Reviewed for Musical Theatre Review:
That Jonathan Larson created the multi award-winning Broadway musical Rent would be enough to secure his place in musical theatre history. The tragedy of his death, on the last day of rehearsals for the show that would make his name, has elevated him to near-mythic proportions.
tick, tick… BOOM! is regarded as his only other musical, although the form in which it exists now was created five years after his death. In life, Larson wrote and performed in a one-man ‘rock monologue’ entitled Boho Days, which in 2001 was expanded by playwright David Auburn into the three-person chamber piece we know today.
Both versions of the piece concentrate on a largely autobiographical story, with struggling musical composer Jon (Chris Jenkins) using the ticking timebomb of his forthcoming 30th birthday to consider whether he wants to continue his Broadway dream, or succumb to the pressure from roommate Michael and girlfriend Susan to switch to a more stable, secure career.
To a certain extent, the reason why tick, tick… BOOM! has gained such affection in musical theatre circles is that performers and other creatives can see their own profession portrayed on stage, the same way Hollywood reveres films about Hollywood. But the main reason is that, as a small scale musical, it’s one of the better ones, and really hard to mess up.
Park Theatre’s show initially hints that it might be trying to go for that harder option; despite all three actors being mic’d up in the Park’s 90-seat studio, lines get lost whenever an actor has their back to one of the three sides of audience seats, and the show’s early dialogue-heavy moments struggle to gain momentum.
But such moments fade quickly. Under the eye of director Bronagh Lagan, Jenkins leads a trio that soon bursts into life.
A couple of the early numbers, especially the rockabilly stylings of ‘Green Green Dress’, struggle to find their feet, but by the time we reach the Sondheim pastiche ‘Sunday’, describing the brunching habits of diner customers in the style of Sunday in the Park With George, the show begins to fly, and does not stop.
Jenkins and Jordan Shaw’s Michael, childhood friends who have become roommates in New York’s SoHo district, exude fraternal love for one another that shines through Philip Michael Thomas’space-defying choreography in ‘No More’.
That their relationship is the strongest in the musical is down to their chemistry, and Shaw’s effortless portrayal of a gay man struggling to disclose his HIV status to his best friend. His lead vocal on ‘Real Life’ becomes one of the show’s musical highlights.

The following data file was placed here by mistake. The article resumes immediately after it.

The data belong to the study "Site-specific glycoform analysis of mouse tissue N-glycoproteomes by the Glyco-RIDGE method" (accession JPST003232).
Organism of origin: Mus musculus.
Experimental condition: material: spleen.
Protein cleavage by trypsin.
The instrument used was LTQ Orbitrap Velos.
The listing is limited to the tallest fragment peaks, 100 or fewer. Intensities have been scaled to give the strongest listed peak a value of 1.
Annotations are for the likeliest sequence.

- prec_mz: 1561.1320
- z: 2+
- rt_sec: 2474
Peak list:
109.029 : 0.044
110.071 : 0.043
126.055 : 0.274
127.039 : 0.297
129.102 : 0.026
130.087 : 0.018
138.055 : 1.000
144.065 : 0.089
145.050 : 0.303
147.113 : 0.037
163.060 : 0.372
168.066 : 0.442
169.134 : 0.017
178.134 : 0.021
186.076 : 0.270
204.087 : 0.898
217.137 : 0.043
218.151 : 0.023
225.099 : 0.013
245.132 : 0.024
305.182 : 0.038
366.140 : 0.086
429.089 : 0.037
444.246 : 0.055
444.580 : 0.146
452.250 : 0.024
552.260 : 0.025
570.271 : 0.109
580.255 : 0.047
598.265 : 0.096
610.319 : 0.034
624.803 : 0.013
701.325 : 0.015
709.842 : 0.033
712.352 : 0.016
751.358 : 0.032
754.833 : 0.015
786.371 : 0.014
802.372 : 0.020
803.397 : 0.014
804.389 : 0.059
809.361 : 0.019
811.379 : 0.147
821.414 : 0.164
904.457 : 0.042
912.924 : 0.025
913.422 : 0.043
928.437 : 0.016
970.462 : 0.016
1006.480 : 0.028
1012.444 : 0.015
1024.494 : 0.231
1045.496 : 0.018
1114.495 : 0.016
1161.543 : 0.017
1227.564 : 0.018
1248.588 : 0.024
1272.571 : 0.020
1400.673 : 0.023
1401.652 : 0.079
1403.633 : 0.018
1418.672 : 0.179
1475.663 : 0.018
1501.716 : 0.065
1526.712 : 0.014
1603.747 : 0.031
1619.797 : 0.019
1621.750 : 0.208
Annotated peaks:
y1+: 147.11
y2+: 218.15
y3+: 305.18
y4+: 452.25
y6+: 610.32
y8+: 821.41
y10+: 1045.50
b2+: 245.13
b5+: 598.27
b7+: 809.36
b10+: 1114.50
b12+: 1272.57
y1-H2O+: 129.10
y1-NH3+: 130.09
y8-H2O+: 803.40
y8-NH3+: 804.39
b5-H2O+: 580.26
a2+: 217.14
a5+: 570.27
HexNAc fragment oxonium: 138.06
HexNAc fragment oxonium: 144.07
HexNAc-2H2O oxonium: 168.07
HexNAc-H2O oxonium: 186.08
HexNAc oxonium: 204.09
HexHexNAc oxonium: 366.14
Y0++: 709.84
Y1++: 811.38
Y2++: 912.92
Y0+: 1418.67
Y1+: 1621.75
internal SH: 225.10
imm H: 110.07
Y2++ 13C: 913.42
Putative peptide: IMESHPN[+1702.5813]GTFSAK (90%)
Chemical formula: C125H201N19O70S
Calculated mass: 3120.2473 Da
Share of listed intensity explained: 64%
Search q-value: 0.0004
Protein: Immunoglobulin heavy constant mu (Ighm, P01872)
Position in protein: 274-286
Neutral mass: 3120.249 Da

As Jon’s girlfriend Susan, Gillian Saker is handed a weaker character, one who primarily exists to nag and fight with the protagonist more than to love him.
Saker fares far better with her other principal role, the actress Karessa who is in Jon’s workshopped rock musical. Her rendition of the sublime ‘Come to Your Senses’, enhanced by Ben M Rogers’ lighting designs, is not the best rendition I’ve heard of that number (that credit goes to Leanne Jones in the Union Theatre’s 2010 production) but still cannot fail to bring a tear to the eye.
Jenkins himself brings a warmth to the neurotic Jon, even as the character becomes so caught up in his own thoughts that he ignores what is going on in his friends’ lives.
By the time he sits down at the piano to perform ‘Why’, he has completely sold us on the idea that a 29-year-old composer considering his life options before his birthday is making the most important decision – when, as anyone for whom a 30th birthday is but a distant memory will tell you, the supposed milestone is anything but.
But that too, is the magic of this production – and again has gained extra layers of recognition due to Larson’s untimely passing.
On stage, Jon is tantalisingly close to breaking into stardom, and by the end has turned the tick, tick, ticking of his impending birthday into the countdown towards exploding onto the Broadway stage.
We leave the character looking towards a bright future, which is exactly the same state in which Larson left us.
By the end, Jon says that: “the tick tick booms are quieter now” – but in his reality and ours, they are louder than ever. This production of tick, tick… BOOM! demonstrates why they should not be drowned out, but harnessed to give a tempo to a life of passionate, impassioned theatre.